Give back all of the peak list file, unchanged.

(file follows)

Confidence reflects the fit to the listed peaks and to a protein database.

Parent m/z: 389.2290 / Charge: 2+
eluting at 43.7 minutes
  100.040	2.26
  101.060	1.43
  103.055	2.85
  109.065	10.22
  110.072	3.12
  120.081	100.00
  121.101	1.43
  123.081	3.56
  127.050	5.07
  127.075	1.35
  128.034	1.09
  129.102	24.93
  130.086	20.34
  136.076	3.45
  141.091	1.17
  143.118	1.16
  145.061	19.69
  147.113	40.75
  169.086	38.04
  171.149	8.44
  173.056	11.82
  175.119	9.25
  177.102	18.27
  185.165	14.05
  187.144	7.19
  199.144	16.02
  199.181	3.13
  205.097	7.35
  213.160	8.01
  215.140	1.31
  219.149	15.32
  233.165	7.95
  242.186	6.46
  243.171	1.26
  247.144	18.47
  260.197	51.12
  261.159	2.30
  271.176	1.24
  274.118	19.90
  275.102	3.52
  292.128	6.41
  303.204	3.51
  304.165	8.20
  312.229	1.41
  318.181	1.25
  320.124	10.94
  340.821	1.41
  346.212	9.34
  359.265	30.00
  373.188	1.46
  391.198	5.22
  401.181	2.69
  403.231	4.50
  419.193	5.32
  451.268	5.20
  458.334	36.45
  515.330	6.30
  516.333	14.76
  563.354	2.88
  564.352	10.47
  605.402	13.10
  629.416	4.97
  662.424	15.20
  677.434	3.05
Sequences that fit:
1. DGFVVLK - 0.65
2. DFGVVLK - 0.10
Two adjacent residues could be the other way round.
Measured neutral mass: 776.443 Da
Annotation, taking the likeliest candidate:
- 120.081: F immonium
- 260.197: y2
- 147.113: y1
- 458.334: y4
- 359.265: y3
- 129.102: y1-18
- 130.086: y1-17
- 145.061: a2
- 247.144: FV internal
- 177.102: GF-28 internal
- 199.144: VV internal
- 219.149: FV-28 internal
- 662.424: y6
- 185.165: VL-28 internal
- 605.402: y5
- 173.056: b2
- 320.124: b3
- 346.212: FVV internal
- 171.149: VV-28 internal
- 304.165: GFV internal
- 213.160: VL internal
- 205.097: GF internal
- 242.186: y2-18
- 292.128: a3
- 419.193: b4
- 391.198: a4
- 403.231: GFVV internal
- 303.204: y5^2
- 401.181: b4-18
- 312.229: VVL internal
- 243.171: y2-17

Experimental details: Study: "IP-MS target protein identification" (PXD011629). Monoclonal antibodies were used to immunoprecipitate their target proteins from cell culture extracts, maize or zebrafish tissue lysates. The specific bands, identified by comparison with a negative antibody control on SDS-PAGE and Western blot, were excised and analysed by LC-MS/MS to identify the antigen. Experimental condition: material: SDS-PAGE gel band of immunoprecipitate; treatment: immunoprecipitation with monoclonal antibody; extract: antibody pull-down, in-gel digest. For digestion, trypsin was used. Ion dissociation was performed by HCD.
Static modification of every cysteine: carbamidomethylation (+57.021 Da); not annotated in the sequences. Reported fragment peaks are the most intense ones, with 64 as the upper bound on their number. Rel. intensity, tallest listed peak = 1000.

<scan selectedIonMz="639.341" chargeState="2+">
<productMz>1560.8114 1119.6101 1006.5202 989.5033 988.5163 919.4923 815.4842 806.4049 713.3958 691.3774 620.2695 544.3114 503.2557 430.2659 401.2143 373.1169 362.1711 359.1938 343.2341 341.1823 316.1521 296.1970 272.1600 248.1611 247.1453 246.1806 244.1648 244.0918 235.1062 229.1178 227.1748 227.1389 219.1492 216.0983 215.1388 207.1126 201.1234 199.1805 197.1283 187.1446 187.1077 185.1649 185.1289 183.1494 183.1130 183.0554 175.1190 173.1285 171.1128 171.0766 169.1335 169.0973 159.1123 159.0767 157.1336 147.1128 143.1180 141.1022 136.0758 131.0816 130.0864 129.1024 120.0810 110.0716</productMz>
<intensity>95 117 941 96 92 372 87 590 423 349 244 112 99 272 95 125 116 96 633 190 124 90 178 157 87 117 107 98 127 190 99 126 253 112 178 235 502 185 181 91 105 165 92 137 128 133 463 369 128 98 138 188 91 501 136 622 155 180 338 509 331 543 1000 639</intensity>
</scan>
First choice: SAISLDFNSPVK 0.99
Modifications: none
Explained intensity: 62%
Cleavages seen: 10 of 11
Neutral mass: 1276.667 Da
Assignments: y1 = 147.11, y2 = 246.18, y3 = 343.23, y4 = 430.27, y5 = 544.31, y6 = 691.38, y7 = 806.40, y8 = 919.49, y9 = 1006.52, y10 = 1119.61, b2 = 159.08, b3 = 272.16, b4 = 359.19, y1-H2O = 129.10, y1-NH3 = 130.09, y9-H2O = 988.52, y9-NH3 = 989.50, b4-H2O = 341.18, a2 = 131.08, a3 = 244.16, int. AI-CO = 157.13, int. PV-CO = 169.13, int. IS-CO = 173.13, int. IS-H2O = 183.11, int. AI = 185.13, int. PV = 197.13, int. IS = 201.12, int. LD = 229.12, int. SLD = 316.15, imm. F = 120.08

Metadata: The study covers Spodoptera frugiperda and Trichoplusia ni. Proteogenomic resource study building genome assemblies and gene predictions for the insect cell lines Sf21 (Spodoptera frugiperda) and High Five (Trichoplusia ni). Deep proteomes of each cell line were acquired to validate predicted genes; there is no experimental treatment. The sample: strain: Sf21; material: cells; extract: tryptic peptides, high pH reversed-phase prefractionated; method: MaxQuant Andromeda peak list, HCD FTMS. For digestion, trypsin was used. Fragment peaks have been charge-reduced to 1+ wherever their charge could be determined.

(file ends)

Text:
Confidence reflects the fit to the listed peaks and to a protein database.

Parent m/z: 389.2290 / Charge: 2+
eluting at 43.7 minutes
  100.040	2.26
  101.060	1.43
  103.055	2.85
  109.065	10.22
  110.072	3.12
  120.081	100.00
  121.101	1.43
  123.081	3.56
  127.050	5.07
  127.075	1.35
  128.034	1.09
  129.102	24.93
  130.086	20.34
  136.076	3.45
  141.091	1.17
  143.118	1.16
  145.061	19.69
  147.113	40.75
  169.086	38.04
  171.149	8.44
  173.056	11.82
  175.119	9.25
  177.102	18.27
  185.165	14.05
  187.144	7.19
  199.144	16.02
  199.181	3.13
  205.097	7.35
  213.160	8.01
  215.140	1.31
  219.149	15.32
  233.165	7.95
  242.186	6.46
  243.171	1.26
  247.144	18.47
  260.197	51.12
  261.159	2.30
  271.176	1.24
  274.118	19.90
  275.102	3.52
  292.128	6.41
  303.204	3.51
  304.165	8.20
  312.229	1.41
  318.181	1.25
  320.124	10.94
  340.821	1.41
  346.212	9.34
  359.265	30.00
  373.188	1.46
  391.198	5.22
  401.181	2.69
  403.231	4.50
  419.193	5.32
  451.268	5.20
  458.334	36.45
  515.330	6.30
  516.333	14.76
  563.354	2.88
  564.352	10.47
  605.402	13.10
  629.416	4.97
  662.424	15.20
  677.434	3.05
Sequences that fit:
1. DGFVVLK - 0.65
2. DFGVVLK - 0.10
Two adjacent residues could be the other way round.
Measured neutral mass: 776.443 Da
Annotation, taking the likeliest candidate:
- 120.081: F immonium
- 260.197: y2
- 147.113: y1
- 458.334: y4
- 359.265: y3
- 129.102: y1-18
- 130.086: y1-17
- 145.061: a2
- 247.144: FV internal
- 177.102: GF-28 internal
- 199.144: VV internal
- 219.149: FV-28 internal
- 662.424: y6
- 185.165: VL-28 internal
- 605.402: y5
- 173.056: b2
- 320.124: b3
- 346.212: FVV internal
- 171.149: VV-28 internal
- 304.165: GFV internal
- 213.160: VL internal
- 205.097: GF internal
- 242.186: y2-18
- 292.128: a3
- 419.193: b4
- 391.198: a4
- 403.231: GFVV internal
- 303.204: y5^2
- 401.181: b4-18
- 312.229: VVL internal
- 243.171: y2-17

Experimental details: Study: "IP-MS target protein identification" (PXD011629). Monoclonal antibodies were used to immunoprecipitate their target proteins from cell culture extracts, maize or zebrafish tissue lysates. The specific bands, identified by comparison with a negative antibody control on SDS-PAGE and Western blot, were excised and analysed by LC-MS/MS to identify the antigen. Experimental condition: material: SDS-PAGE gel band of immunoprecipitate; treatment: immunoprecipitation with monoclonal antibody; extract: antibody pull-down, in-gel digest. For digestion, trypsin was used. Ion dissociation was performed by HCD.
Static modification of every cysteine: carbamidomethylation (+57.021 Da); not annotated in the sequences. Reported fragment peaks are the most intense ones, with 64 as the upper bound on their number. Rel. intensity, tallest listed peak = 1000.

<scan selectedIonMz="639.341" chargeState="2+">
<productMz>1560.8114 1119.6101 1006.5202 989.5033 988.5163 919.4923 815.4842 806.4049 713.3958 691.3774 620.2695 544.3114 503.2557 430.2659 401.2143 373.1169 362.1711 359.1938 343.2341 341.1823 316.1521 296.1970 272.1600 248.1611 247.1453 246.1806 244.1648 244.0918 235.1062 229.1178 227.1748 227.1389 219.1492 216.0983 215.1388 207.1126 201.1234 199.1805 197.1283 187.1446 187.1077 185.1649 185.1289 183.1494 183.1130 183.0554 175.1190 173.1285 171.1128 171.0766 169.1335 169.0973 159.1123 159.0767 157.1336 147.1128 143.1180 141.1022 136.0758 131.0816 130.0864 129.1024 120.0810 110.0716</productMz>
<intensity>95 117 941 96 92 372 87 590 423 349 244 112 99 272 95 125 116 96 633 190 124 90 178 157 87 117 107 98 127 190 99 126 253 112 178 235 502 185 181 91 105 165 92 137 128 133 463 369 128 98 138 188 91 501 136 622 155 180 338 509 331 543 1000 639</intensity>
</scan>
First choice: SAISLDFNSPVK 0.99
Modifications: none
Explained intensity: 62%
Cleavages seen: 10 of 11
Neutral mass: 1276.667 Da
Assignments: y1 = 147.11, y2 = 246.18, y3 = 343.23, y4 = 430.27, y5 = 544.31, y6 = 691.38, y7 = 806.40, y8 = 919.49, y9 = 1006.52, y10 = 1119.61, b2 = 159.08, b3 = 272.16, b4 = 359.19, y1-H2O = 129.10, y1-NH3 = 130.09, y9-H2O = 988.52, y9-NH3 = 989.50, b4-H2O = 341.18, a2 = 131.08, a3 = 244.16, int. AI-CO = 157.13, int. PV-CO = 169.13, int. IS-CO = 173.13, int. IS-H2O = 183.11, int. AI = 185.13, int. PV = 197.13, int. IS = 201.12, int. LD = 229.12, int. SLD = 316.15, imm. F = 120.08

Metadata: The study covers Spodoptera frugiperda and Trichoplusia ni. Proteogenomic resource study building genome assemblies and gene predictions for the insect cell lines Sf21 (Spodoptera frugiperda) and High Five (Trichoplusia ni). Deep proteomes of each cell line were acquired to validate predicted genes; there is no experimental treatment. The sample: strain: Sf21; material: cells; extract: tryptic peptides, high pH reversed-phase prefractionated; method: MaxQuant Andromeda peak list, HCD FTMS. For digestion, trypsin was used. Fragment peaks have been charge-reduced to 1+ wherever their charge could be determined.